Bank of England on Threadneedle street

Bank of England is working on CBDC identity layer

Payments and identity company Nuggets recently announced that it’s working with the Bank of England (BoE) to develop an identity and privacy layer for its central bank digital currency (CBDC).

The balance between user privacy and the central banks’ need to know who is transacting for AML/CTF purposes is difficult, and Nuggets believe Zero-Knowledge Proofs (ZKPs) are a key piece of the puzzle.

A Zero-Knowledge Proof is a concept in cryptography that allows one party (the prover) to prove to another (the verifier) that it knows the value of x without revealing any information other than the fact that they know the value of x.

Dr. Craig Wright has talked about ZKPs throughout his The Bitcoin Masterclasses series, particularly in the London Masterclasses on identity.

How Bitcoin Merkle Trees can help construct ZKPs

So far, Nuggets and the Bank of England have yet to go into any detail as to how ZKPs will work in their identity/privacy solution for CBDCs.

One method of enabling them at scale is to use Merkle trees on the original Bitcoin blockchain—BSV blockchain. Merkle trees are a type of data structure that can contribute to constructing certain types of ZKPs.

While Dr. Wright’s paper on Merkle trees is a must-read for anyone interested in learning more about them, in short, they are binary trees of hashes used for summarizing and verifying the integrity of data sets. The Merkle root represents all the data, but when it comes to constructing ZKPs, it’s possible to search a single branch (or path) to prove possession of a specific piece of data without revealing any other data in the tree.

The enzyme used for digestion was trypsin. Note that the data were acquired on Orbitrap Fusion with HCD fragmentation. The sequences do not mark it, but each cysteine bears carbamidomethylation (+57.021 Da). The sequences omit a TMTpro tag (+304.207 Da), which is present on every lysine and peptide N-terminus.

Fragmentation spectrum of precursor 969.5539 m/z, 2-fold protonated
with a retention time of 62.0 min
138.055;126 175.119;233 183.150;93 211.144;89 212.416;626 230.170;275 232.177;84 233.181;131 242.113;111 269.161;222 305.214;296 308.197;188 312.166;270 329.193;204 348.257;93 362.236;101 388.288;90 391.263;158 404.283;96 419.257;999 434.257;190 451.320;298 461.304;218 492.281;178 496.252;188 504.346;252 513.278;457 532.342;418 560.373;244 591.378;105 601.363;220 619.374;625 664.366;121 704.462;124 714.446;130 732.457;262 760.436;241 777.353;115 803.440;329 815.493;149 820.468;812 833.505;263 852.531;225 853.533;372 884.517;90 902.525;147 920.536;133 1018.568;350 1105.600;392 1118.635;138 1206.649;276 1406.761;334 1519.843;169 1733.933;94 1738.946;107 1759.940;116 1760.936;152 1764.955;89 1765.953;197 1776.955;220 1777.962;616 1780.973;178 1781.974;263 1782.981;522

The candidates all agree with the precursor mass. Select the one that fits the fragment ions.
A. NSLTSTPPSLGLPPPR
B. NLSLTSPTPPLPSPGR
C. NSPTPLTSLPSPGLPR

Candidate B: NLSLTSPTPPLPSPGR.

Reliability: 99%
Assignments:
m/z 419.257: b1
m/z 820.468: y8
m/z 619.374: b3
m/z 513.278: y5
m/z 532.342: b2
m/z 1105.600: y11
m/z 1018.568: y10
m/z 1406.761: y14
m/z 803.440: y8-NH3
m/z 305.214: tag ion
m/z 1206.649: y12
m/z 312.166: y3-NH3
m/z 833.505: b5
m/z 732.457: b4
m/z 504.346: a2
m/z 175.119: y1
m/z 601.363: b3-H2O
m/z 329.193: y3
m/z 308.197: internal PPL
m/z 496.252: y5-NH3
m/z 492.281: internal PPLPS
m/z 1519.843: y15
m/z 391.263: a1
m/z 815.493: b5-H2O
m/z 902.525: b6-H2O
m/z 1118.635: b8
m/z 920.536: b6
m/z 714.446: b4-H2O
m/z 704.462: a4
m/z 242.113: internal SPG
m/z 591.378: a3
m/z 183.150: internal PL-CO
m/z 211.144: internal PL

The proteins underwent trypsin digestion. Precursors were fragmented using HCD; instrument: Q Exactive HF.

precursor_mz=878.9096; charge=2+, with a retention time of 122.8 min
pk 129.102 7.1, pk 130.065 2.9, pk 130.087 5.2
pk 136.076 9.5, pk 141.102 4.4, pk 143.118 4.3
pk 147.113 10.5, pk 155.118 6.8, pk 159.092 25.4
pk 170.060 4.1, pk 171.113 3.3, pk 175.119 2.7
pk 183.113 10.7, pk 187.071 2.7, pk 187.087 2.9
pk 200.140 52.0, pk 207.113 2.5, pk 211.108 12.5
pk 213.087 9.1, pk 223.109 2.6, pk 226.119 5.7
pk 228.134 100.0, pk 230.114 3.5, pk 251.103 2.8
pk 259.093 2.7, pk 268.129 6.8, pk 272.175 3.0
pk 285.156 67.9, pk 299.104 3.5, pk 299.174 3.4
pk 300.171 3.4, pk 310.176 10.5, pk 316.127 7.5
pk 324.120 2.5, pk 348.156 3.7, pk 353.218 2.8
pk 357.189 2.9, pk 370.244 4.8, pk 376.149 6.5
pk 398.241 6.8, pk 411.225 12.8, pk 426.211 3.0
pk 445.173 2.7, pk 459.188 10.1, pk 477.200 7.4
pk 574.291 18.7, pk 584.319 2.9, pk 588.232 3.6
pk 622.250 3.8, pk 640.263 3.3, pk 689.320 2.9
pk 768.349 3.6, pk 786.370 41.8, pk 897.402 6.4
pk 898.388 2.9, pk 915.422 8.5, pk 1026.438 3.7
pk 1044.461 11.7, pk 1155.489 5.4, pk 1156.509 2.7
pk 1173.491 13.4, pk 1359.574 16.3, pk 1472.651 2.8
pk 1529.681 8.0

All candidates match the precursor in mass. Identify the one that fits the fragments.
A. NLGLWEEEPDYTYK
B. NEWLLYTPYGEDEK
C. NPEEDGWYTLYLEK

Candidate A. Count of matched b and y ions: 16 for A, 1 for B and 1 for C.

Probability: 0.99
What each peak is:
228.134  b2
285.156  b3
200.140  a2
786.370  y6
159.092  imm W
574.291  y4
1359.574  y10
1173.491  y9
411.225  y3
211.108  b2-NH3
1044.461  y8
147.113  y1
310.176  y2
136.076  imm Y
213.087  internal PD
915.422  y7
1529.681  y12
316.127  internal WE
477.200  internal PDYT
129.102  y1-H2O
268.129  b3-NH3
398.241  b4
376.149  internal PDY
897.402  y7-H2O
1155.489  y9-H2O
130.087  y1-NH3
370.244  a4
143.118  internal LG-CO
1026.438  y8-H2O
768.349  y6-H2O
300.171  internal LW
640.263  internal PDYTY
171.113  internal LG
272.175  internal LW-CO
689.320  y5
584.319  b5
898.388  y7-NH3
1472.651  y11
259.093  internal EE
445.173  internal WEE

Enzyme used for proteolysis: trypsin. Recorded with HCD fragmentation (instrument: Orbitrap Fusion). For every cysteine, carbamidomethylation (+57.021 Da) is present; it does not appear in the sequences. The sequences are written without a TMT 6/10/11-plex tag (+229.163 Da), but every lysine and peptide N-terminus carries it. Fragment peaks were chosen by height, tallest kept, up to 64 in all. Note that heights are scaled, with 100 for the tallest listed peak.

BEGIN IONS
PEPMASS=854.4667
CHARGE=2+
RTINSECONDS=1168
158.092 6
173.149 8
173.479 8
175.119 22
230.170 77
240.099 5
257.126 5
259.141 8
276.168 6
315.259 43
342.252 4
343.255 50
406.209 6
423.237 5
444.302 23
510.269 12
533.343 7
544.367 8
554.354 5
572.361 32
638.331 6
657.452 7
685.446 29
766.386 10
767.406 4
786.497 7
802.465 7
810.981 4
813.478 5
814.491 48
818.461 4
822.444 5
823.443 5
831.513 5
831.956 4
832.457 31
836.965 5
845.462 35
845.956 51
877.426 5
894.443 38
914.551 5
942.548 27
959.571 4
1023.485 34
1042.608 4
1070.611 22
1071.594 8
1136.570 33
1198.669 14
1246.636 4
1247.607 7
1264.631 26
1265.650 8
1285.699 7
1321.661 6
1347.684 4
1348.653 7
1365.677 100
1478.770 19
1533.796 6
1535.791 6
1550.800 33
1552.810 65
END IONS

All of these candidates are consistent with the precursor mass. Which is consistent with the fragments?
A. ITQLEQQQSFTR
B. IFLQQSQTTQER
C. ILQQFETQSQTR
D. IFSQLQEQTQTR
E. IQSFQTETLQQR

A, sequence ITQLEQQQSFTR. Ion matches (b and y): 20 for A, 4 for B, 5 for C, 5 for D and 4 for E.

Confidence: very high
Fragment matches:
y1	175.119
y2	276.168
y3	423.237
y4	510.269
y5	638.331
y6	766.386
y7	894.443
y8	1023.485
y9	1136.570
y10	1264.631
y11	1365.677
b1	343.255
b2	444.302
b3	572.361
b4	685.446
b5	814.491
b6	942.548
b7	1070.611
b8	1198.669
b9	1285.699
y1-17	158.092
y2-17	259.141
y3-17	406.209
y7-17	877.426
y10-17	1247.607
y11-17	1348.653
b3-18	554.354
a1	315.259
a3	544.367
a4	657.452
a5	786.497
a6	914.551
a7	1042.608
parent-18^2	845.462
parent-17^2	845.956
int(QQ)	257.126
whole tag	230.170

Merkle trees alone do not construct ZKPs in the strictest sense (proving you know a piece of information without revealing it), but they can form part of the solution. Dr. Wright made them an integral part of Bitcoin for this very reason; he intended it as an electronic cash and data management system, but much of the original functionality has been stripped out of or deprecated on BTC and BCH.

Any solution has to be massively scalable

Whatever technology the Bank of England intends to use for its CBDC, it will have to be infinitely scalable. So far, the only public blockchain that has proven itself capable of running government and enterprise applications at the required scale is the BSV blockchain. Easily handling 100k transactions per second (before Teranode) with fees of fractions of a cent, BSV blockchain leaves other public blockchains in the dust.

Should the BoE or other central banks opt for private ledgers, many of the benefits of public blockchains will be lost, reintroducing costs, security vulnerabilities, losing the ability to conduct direct atomic swaps between currencies, and losing the benefits of an immutable, public ledger which creates total transparency.

CoinGeek will be here every step of the way to report on how CBDC pilot projects launch, evolve, develop, and work out. Subscribe for the latest information on CBDCs, public blockchains, and government and enterprise use of blockchain technology.

To learn more about central bank digital currencies and some of the design decisions that need to be considered when creating and launching it, read nChain’s CBDC playbook.

Watch: Central Bank Digital Currencies and Blockchain: The view from the Swiss National Bank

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